pannier or panier - noun 1. a large basket; esp: one often carried on the back of an animal or the shoulders of a person 2.a. one of a pair of hoops formerly used to expand women's skirts at the sides b. an overskirt draped at the sides[/quote]

Also - a more formal term for the rear sidecases (saddle bags) on motorcycles. They usually come in pairs; a case on the rear rack is called a 'topcase'.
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Old 05-06-2013, 08:53 PM   #4720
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Welcome, innerpsychonaut. Yes, that word has been posted on here a couple of times, but it [pulchritudinous] remains a word that does not sound at all like what it means. LOL
You have to have an ear for Latin. It comes from pulcher, which means beautiful. It was one of the first Latin words whose meaning I was required to learn many moons ago.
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Old 05-07-2013, 06:04 AM   #4721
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...

panjandrum - noun a powerful personage or pretentious official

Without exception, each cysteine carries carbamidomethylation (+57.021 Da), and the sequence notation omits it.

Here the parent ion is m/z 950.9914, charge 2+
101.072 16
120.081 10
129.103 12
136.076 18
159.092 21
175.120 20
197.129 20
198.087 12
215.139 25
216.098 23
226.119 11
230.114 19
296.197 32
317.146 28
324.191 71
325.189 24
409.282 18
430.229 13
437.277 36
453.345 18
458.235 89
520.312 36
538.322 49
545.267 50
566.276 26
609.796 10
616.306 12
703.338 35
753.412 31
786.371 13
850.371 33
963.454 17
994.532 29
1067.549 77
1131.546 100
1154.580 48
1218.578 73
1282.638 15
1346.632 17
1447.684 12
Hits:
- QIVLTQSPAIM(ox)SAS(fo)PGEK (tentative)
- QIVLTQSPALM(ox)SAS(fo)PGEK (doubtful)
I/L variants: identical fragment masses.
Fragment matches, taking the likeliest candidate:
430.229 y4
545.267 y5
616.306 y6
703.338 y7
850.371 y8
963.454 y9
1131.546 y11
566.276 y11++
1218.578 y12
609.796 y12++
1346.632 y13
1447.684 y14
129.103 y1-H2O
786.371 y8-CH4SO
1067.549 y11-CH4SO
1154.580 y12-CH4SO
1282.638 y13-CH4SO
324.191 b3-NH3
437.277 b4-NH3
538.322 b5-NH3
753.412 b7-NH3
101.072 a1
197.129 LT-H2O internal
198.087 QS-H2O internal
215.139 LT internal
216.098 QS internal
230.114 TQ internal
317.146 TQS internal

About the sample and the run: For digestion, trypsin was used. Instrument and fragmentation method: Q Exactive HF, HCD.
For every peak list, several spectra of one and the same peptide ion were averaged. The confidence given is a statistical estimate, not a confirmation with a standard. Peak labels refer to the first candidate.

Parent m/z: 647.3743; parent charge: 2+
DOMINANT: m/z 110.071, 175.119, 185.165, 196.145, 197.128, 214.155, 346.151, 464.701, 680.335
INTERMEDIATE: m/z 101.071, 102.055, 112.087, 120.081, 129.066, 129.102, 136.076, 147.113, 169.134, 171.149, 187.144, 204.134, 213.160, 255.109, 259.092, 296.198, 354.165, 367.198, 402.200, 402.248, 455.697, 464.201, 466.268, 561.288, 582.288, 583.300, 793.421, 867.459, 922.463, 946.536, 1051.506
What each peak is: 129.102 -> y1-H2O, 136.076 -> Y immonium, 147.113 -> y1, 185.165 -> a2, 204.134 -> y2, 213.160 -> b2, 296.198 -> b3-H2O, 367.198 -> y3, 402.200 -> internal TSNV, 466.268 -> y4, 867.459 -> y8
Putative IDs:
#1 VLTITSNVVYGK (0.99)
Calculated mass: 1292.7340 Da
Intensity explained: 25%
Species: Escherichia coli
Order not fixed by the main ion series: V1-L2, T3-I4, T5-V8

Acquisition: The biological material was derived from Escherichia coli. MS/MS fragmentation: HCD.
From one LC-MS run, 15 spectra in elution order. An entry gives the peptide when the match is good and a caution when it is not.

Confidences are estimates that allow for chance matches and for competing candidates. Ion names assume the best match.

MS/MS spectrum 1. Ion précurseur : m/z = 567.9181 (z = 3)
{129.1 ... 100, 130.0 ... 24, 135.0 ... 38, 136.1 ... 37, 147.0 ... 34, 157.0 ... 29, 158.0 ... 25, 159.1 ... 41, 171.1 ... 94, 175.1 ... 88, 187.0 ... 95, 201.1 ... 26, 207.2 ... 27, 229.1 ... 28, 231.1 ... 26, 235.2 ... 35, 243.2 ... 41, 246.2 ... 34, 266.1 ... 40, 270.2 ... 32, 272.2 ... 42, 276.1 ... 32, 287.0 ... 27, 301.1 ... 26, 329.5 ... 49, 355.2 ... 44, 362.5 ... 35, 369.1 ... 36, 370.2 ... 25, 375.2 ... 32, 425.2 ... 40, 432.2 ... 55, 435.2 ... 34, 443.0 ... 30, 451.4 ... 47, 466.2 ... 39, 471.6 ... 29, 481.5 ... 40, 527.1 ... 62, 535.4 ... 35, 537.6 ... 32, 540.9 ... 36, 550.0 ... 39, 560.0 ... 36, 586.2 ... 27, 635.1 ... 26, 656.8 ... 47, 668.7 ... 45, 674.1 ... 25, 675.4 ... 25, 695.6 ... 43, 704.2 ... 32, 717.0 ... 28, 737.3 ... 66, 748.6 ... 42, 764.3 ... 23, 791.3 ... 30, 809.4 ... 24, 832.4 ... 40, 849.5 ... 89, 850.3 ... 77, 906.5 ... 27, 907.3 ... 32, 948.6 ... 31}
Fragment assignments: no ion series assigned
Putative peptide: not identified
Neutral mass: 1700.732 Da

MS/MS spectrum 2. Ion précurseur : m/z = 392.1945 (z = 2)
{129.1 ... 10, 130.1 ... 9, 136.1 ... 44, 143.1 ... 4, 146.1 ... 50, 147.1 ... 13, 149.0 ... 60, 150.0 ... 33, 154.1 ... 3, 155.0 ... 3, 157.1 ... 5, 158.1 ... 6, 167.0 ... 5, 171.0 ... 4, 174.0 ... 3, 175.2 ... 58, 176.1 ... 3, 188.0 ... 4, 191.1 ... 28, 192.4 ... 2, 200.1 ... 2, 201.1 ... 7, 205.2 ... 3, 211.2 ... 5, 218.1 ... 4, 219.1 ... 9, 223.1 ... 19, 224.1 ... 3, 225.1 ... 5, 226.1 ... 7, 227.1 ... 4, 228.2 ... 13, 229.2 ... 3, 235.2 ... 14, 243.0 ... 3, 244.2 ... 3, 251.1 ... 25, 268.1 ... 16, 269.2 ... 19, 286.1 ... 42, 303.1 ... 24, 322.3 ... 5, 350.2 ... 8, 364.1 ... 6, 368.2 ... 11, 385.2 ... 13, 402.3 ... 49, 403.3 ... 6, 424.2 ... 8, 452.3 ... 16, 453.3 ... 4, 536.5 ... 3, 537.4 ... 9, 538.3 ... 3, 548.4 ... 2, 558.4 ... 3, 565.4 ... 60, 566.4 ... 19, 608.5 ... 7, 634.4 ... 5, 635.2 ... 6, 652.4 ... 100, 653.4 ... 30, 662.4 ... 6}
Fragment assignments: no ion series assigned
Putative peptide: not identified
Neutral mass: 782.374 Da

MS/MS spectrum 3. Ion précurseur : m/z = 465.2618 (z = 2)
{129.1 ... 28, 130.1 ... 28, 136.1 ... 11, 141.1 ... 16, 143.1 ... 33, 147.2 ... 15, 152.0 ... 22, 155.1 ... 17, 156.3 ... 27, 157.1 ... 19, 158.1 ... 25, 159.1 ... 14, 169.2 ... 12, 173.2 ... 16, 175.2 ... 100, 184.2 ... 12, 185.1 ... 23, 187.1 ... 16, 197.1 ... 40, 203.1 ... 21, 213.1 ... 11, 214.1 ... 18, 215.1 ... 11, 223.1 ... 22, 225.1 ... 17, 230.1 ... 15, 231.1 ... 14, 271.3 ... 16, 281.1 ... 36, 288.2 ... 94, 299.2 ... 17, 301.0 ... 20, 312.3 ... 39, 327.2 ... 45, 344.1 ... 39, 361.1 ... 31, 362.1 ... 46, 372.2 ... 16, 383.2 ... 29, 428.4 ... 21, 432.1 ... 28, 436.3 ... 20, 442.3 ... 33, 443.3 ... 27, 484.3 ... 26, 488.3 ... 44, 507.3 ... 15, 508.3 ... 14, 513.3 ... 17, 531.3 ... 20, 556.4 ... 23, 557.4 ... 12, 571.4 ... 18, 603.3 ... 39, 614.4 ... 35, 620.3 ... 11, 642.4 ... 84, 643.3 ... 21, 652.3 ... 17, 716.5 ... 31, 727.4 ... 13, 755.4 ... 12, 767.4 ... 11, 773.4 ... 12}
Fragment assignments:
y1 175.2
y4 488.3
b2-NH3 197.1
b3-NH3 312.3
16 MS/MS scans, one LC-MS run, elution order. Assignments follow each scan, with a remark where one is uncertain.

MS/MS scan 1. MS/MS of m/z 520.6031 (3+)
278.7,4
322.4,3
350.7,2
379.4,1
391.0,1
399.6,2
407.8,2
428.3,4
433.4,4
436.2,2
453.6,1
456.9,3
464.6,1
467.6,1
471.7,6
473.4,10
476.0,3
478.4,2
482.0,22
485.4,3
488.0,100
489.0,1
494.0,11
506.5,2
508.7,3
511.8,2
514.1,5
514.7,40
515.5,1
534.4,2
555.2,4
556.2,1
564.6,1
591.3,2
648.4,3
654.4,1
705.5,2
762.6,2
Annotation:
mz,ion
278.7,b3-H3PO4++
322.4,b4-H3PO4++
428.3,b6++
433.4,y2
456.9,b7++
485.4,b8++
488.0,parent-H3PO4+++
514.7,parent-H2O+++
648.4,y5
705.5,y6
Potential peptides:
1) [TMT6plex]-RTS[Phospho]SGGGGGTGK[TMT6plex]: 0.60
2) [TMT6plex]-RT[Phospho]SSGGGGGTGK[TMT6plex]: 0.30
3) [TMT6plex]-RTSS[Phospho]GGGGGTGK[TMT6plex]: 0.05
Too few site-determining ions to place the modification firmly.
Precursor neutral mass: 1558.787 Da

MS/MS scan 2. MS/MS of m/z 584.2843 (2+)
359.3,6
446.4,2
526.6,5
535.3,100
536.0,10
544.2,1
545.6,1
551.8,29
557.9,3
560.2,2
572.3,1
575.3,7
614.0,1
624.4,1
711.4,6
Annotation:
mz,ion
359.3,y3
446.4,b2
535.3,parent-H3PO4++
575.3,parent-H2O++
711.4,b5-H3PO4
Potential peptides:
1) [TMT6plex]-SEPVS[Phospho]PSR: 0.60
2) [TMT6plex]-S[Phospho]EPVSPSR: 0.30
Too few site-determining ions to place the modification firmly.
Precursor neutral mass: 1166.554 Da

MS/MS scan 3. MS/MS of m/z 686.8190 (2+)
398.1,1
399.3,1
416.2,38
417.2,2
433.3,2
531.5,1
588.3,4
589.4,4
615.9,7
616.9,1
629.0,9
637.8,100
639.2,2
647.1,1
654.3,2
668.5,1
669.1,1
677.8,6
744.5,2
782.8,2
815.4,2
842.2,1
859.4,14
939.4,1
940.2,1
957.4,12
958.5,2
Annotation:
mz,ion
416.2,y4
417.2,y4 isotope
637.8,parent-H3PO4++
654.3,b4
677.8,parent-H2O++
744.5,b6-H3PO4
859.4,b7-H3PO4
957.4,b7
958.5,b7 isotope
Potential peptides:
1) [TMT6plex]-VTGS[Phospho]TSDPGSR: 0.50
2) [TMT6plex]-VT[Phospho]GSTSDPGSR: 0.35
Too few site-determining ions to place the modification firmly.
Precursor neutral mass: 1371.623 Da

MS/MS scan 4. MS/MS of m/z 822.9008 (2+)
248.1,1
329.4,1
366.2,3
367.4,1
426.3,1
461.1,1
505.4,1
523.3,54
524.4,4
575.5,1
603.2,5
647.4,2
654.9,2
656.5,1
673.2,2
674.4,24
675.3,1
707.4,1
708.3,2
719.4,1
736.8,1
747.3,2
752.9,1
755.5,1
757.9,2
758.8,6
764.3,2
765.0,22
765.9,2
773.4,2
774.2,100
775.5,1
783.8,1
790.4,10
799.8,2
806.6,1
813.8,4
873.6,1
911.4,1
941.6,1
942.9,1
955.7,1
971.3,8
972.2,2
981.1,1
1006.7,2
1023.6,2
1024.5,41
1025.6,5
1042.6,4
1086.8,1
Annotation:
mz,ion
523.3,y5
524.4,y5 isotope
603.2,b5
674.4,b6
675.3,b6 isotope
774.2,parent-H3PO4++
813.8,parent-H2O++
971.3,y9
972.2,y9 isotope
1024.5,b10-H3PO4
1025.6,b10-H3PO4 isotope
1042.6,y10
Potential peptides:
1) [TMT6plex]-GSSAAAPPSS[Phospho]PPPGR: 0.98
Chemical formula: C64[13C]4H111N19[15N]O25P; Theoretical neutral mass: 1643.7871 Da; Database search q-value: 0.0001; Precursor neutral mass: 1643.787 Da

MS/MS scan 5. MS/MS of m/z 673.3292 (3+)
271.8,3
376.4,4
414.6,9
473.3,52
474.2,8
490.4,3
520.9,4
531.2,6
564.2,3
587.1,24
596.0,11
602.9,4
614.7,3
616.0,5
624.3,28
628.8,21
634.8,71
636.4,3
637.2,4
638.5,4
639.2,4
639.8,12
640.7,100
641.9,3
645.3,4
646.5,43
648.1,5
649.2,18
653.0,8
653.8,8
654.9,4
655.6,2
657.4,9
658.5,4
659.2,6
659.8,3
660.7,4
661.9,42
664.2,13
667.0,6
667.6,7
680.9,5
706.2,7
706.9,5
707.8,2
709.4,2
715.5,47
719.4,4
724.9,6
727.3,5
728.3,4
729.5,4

The origin of panjandrum is interesting. http://www.worldwidewords.org/weirdwords/ww-pan2.htm

But the experimental WW2 beach attack weapon was a failure:

http://en.wikipedia.org/wiki/Panjandrum YouTube video and trial of Re-enactment #01 and Re-enactment 02

I think they were intending to make a Juggernaut but it was so ridiculous in action that they called it a Panjandrum.

However, since the later WW2 trials were conducted in full view of the public, the idea that it was only intended to convince the Germans that an attack on the Calais area was being planned, is not unreasonable.

Some other odd weapons were successfully used on the British and Canadian beaches on D-Day. The US commanders declined to have them.
 

Old 05-07-2013, 12:25 PM   #4722